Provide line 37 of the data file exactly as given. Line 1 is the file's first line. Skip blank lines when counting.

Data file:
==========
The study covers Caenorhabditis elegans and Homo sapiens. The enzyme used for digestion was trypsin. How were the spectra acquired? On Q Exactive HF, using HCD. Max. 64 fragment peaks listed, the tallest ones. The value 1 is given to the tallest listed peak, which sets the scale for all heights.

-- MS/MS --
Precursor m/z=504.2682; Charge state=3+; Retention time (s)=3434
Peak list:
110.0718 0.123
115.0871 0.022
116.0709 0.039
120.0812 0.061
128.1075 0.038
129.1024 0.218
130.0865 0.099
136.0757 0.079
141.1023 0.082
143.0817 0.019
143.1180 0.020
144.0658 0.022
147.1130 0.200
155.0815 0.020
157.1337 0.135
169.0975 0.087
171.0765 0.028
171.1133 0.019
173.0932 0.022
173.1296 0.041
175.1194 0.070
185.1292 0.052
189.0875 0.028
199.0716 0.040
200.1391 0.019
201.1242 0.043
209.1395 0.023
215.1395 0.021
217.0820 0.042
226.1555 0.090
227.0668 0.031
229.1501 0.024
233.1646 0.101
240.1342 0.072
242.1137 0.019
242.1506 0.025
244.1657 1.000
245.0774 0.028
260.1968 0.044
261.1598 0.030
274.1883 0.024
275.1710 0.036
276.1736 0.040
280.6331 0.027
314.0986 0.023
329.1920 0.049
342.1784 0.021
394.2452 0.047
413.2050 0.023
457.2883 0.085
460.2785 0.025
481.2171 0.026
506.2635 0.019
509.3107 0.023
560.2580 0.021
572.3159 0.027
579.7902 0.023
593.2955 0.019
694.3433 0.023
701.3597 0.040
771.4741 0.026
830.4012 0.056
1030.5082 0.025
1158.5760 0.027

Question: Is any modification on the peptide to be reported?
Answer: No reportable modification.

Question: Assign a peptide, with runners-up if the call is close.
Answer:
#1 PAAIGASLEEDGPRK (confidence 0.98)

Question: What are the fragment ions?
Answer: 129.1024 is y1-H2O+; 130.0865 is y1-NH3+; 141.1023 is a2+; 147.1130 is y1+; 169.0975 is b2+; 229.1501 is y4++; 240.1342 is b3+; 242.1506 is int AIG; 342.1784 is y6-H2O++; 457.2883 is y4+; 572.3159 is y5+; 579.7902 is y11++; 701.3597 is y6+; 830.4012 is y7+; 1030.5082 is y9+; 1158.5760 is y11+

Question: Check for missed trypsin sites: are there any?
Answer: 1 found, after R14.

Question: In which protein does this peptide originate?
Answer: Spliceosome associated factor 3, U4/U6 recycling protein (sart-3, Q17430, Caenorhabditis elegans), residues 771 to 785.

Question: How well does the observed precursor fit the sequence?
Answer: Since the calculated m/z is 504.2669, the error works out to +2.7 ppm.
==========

233.1646 0.101